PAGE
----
Most women should be screened for cervical cancer no more often than once every three to five years, according to new guidelines issued this week by The American College of Obstetricians and Gynecologists.
In addition to extending the interval between Pap tests, combining those tests with a test for the human papillomavirus, or HPV, once every five years is preferred for women aged 30 and older, according to the guidelines.
The guidelines align with recommendations released earlier this year by the American Cancer Society, the American Society for Colposcopy and Cervical Pathology, and other medical groups.
Dr. David Chelmow, who led the development of the College’s guidelines, said: “It will take some time and a lot of effort to re-educate everyone that the annual Pap is no longer the standard of care. It is critical, however, that women understand that their annual well-woman visit is still very important for many other aspects of their health care.”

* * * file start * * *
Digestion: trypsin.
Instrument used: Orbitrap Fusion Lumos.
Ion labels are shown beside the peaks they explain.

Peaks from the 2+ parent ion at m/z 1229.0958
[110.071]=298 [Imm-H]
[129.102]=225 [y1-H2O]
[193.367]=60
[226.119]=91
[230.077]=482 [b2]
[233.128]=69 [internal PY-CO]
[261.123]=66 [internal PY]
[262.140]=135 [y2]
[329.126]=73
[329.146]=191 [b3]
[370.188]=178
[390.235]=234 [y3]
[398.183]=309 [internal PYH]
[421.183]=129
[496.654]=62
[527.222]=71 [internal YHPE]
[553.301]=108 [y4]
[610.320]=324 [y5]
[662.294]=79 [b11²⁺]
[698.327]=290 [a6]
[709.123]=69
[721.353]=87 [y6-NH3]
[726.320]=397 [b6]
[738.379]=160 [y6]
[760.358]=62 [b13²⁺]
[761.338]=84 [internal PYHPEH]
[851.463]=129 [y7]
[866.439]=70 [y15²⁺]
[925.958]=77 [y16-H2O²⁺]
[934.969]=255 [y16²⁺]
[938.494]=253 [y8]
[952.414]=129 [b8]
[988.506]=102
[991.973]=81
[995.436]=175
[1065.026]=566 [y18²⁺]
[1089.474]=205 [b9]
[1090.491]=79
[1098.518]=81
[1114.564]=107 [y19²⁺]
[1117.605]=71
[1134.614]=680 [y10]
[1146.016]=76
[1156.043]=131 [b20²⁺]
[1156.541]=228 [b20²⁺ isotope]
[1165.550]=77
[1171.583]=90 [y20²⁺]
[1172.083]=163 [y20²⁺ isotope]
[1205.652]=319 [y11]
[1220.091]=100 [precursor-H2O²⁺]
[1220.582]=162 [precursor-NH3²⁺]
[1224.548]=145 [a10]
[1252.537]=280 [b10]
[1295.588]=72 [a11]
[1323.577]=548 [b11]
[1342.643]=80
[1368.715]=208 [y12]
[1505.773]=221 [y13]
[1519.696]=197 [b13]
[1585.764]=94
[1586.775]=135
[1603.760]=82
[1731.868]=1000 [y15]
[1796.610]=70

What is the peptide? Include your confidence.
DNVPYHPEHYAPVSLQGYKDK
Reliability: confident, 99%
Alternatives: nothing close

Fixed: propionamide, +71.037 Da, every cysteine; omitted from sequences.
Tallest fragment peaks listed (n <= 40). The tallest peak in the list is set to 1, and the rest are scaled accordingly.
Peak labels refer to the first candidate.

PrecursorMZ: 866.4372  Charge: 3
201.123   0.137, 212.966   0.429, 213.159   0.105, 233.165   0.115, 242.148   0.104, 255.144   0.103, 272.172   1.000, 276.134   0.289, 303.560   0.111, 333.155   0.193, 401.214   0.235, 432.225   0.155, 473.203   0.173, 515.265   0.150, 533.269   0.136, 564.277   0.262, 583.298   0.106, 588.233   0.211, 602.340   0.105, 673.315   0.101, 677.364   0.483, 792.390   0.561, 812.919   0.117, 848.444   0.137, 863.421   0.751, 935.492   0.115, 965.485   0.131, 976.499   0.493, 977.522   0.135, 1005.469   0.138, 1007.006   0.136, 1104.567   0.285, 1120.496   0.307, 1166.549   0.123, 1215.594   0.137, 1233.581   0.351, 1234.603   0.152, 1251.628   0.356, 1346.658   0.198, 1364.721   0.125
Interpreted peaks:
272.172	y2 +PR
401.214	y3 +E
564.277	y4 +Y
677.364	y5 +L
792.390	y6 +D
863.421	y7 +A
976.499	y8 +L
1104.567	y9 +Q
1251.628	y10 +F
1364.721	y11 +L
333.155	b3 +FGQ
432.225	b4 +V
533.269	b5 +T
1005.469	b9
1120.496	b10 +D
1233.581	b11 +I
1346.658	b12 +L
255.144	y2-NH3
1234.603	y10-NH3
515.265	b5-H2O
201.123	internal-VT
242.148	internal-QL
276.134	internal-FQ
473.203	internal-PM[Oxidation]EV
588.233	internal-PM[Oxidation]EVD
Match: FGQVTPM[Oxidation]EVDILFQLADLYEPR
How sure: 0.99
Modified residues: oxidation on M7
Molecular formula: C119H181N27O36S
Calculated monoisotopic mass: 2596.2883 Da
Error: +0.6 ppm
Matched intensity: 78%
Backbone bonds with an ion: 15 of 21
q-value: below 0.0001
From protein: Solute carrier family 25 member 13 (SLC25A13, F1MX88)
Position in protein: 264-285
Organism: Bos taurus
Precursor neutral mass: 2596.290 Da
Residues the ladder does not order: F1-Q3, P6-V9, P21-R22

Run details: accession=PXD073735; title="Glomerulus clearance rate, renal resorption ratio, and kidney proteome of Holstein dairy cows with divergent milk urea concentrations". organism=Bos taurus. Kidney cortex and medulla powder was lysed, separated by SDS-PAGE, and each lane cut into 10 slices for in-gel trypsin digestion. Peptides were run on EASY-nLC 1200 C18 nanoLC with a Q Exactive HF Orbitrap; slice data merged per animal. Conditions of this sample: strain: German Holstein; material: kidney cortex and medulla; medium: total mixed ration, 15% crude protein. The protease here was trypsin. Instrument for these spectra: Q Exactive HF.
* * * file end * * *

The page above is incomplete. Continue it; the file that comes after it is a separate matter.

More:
Widespread Pap screening has lowered the cervical cancer rate in the United States by more than 50 per cent during the past 30 years.
HPV vaccines have been introduced into schools in the Cayman Islands in this school year.
Cervical cancer is caused by certain strains of HPV, a common sexually transmitted infection.
The College continues to recommend that women younger than 21 should not be screened for cervical cancer (or HPV), regardless of whether they have had sexual intercourse. Although the prevalence of HPV is high among sexually active adolescents, invasive cervical cancer is very rare in women younger than 21.
Women aged 21 to 29 should receive cervical cancer screening once every three years instead of once every two years, according to the guidelines. Screening using either the conventional Pap or the liquid-based method is acceptable. Women younger than 30, however, should not be screened with co-testing.